INSIGHT Vernissage or Data Story Telling Through Art 1

By Olga Kornilova

Living in the era of short attention spans in VUCA environment.

In the past decades the amount of stimuli that an average human is exposed to has increased exponentially. On one hand, this growing flood of information opened unlimited opportunities for learning and self-development, on the other – it impacts drastically the human ability to focus by shortening our attention spans. The VUCA (volatile, uncertain, complex and ambiguous) environment created a need for the agile learning process, which requires not only careful selection and dosing of the amount of information, but is also impacting the way it is presented.

When a child is developing, all the senses are used for collecting information from the environment, such as visual, audial, tactile, etc. and all these senses allow to create versatile experiences. People tend to remember many of these personal experiences for their entire lives and old people often have very vivid memories of what happened in their childhood.

For most of us the above is not a surprise. So why, knowing all this, when it comes to sharing market research findings with our business colleagues we forget about the importance of personal experiences and the necessity for thorough selection of information? Why still most data is presented in the Power Point format and reports consist of hundreds of pages and require hours of reading? How can we experiment and, at least for some special projects, go beyond expectations of our stakeholders and deliver the intelligence by using unconventional ways for better retention of key customers’ insights?

Insight Vernissage in action

To create a memorable and engaging experience for our internal stakeholders, the Ferring Market Intelligence team {with the help of the Healthcare Research Worldwide market research agency} decided to develop a unique approach for the debrief of project findings. We were inspired by recent experiments of neuroscientists who studied what is happening in the human brain when people look at the art pieces while visiting museums.

The pharma industry is known for a very complex customers’ environment that influences Patient journey and medical decisions along the way. The only way to obtain a holistic and actionable understanding of what is happening in reality is to talk to all these various types of customers – patients, doctors, caregivers, nurses and payers.

The fieldwork of 10 days’ blog with 100 patients from 3 countries, multiple interviews with medical professionals and hospital payers generated a huge amount of information. Thousands of text pages of anonymised patients’ sentiments from blogs, dozens of hours of recordings from medical professionals and payers interviews and combining all of this with quantitative data – all these we managed to synthesise and turn into 8 major themes. Each of these themes, representing the biggest challenges relevant to all types of customers along the Patient journey, were assigned to famous pieces of art that were hung on the walls and surrounded by 5-6 key slides representing facts, quotes or statistics. Replicating guided tours in the famous art museums, we physically walked with our audience from one art piece to another telling them our data story, which was visually supported by the timeless paintings.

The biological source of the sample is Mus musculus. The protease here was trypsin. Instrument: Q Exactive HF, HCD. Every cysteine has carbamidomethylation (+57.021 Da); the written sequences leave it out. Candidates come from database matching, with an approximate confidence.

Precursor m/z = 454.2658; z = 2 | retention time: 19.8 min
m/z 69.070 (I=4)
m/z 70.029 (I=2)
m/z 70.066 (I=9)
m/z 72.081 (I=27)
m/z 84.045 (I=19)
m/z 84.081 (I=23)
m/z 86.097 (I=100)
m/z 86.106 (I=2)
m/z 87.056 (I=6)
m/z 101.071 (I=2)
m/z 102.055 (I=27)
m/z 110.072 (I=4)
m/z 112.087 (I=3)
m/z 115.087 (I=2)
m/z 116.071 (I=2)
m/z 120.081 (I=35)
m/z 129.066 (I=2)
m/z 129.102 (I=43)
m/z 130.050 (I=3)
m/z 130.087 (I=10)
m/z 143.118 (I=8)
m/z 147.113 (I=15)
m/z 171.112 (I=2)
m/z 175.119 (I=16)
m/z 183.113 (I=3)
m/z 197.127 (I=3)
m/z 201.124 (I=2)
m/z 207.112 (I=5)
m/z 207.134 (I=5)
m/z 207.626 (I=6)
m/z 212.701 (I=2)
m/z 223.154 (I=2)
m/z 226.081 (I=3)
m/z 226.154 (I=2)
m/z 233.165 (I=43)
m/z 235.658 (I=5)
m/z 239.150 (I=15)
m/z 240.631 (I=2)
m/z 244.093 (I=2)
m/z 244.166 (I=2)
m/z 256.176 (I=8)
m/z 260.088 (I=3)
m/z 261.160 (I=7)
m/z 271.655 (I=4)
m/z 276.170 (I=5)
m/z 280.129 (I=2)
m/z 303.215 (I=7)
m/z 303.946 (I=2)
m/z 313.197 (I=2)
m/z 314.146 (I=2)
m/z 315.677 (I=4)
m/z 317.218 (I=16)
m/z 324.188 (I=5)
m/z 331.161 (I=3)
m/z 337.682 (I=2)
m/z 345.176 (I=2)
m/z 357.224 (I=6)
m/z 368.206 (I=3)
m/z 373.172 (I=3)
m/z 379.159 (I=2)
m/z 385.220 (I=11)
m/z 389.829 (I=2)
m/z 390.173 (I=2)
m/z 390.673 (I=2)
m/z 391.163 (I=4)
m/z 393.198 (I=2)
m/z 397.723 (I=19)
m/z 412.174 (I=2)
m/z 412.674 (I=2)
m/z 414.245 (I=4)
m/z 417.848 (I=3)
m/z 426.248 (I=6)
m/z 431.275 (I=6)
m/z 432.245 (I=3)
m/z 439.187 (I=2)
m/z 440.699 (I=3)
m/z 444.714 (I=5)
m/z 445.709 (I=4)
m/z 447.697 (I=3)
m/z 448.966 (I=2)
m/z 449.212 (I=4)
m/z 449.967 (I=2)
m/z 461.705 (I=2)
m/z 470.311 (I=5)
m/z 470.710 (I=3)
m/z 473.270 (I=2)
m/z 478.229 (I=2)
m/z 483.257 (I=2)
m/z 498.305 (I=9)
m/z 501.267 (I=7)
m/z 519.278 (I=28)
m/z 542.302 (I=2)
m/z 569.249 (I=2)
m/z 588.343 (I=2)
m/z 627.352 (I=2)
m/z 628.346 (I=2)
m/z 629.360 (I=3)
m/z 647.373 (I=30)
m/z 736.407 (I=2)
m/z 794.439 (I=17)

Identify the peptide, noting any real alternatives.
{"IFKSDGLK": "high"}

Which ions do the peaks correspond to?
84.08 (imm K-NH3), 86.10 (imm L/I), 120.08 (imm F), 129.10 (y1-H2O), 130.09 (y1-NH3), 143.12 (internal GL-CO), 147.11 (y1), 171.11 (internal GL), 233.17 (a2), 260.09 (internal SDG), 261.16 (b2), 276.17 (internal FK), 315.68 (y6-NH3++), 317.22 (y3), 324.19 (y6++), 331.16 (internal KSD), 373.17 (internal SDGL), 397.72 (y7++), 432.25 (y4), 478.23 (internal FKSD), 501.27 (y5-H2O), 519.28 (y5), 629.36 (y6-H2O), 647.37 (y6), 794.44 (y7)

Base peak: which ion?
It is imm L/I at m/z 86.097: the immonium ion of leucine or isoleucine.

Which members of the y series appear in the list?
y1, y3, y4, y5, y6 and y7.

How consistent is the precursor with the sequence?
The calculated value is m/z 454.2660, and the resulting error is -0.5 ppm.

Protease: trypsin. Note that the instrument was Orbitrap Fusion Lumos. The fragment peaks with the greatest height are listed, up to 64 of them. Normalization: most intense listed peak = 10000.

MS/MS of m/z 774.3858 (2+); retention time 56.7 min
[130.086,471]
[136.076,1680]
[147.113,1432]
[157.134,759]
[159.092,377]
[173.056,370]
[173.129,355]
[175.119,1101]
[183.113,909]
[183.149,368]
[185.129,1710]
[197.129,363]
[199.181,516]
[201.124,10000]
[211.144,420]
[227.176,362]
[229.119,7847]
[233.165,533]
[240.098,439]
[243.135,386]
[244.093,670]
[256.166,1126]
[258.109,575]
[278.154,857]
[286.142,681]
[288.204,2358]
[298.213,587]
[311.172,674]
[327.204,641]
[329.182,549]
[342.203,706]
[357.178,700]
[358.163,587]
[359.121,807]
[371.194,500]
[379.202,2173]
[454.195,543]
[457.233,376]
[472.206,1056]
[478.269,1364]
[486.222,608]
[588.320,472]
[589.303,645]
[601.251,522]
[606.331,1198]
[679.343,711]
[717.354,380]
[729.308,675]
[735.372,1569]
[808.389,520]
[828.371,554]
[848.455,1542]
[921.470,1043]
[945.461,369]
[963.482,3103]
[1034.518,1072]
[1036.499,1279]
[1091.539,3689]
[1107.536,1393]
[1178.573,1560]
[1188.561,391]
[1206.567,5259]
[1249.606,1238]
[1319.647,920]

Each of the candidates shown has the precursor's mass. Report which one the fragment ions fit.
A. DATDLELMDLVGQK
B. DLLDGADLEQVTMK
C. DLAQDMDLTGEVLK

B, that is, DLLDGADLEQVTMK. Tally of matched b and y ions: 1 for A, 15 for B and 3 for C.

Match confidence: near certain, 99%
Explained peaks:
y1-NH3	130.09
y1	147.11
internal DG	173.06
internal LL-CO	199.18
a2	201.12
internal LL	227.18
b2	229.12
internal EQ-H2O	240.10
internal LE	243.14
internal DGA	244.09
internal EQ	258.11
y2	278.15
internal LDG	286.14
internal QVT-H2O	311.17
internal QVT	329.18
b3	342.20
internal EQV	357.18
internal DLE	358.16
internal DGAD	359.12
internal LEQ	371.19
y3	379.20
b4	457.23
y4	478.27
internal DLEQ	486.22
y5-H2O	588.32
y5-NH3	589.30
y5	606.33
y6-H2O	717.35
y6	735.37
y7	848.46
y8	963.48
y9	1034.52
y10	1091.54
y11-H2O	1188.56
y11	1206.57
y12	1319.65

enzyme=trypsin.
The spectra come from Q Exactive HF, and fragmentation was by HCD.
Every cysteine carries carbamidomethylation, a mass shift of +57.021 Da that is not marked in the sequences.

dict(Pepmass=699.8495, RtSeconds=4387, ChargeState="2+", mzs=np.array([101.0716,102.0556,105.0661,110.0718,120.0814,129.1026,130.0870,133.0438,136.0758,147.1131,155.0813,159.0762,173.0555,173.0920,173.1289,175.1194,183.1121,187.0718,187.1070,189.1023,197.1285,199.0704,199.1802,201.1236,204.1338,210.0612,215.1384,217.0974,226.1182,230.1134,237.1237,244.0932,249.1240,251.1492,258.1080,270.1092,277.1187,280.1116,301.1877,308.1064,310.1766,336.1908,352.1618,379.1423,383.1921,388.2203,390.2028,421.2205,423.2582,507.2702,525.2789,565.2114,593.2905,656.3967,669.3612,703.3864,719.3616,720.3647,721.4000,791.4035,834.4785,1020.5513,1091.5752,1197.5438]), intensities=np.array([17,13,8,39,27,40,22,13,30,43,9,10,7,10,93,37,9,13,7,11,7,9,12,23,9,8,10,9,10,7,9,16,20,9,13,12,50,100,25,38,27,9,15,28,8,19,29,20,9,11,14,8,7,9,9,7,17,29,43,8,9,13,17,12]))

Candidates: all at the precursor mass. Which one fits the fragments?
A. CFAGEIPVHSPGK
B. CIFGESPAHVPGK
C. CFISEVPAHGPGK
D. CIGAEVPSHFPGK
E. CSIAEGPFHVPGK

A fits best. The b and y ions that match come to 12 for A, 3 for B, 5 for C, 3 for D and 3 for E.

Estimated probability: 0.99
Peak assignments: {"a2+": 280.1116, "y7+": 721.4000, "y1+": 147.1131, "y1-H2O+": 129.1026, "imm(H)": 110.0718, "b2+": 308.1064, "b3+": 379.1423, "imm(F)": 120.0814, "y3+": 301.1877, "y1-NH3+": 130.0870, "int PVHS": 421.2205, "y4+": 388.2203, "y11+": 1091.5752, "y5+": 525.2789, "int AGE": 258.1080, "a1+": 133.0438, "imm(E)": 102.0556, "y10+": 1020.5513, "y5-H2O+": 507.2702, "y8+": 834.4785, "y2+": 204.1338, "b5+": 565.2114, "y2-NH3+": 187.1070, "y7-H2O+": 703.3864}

This approach involved movement, visual and, what is more important, emotional connection with data, creating a “pull effect” and curiosity. Why is this picture chosen? How is it linked to the data? What is in common between the stories from the painting with the story that our data tells us?

It also helped us to narrow down a vast amount of information to what is essential and actionable. Besides this, it helps create more memorable experiences and retain the information by increasing attention and engagement.

What do neuroscientists say?

Various neuroscience studies in the US and EU run a number of experiments in famous Art museums using using non-invasive mobile brain imaging devices for monitoring the brain activity while visitors are observing the art. With the help of technology, these studies show that while looking at some art pieces, there are many processes happening in the body and the brain on emotional, hormonal and cognitive levels that often positively impact human memory, attention and engagement.  Neuroscientists also observed that among many activities in the brain stimulated by art there is a tendency to search the correlation between what is viewed and one’s own experience.

As mentioned above, people recall personal experiences for a long time, which creates hope that such emotional anchors to art may help the audience to better retain the presented information and their physical movement around the Insight Vernissage eliminates fatigue and minimises the impact of data overload.

While these studies for better understanding of the neuro processes during art exhibitions are on-going and more discoveries will be made in the future, we already included the Insight Vernissage in our list of creative approaches for internal stakeholders’ engagement and better retention of actionable information.

Olga Kornilova, Ferring Pharmaceuticals, Switzerland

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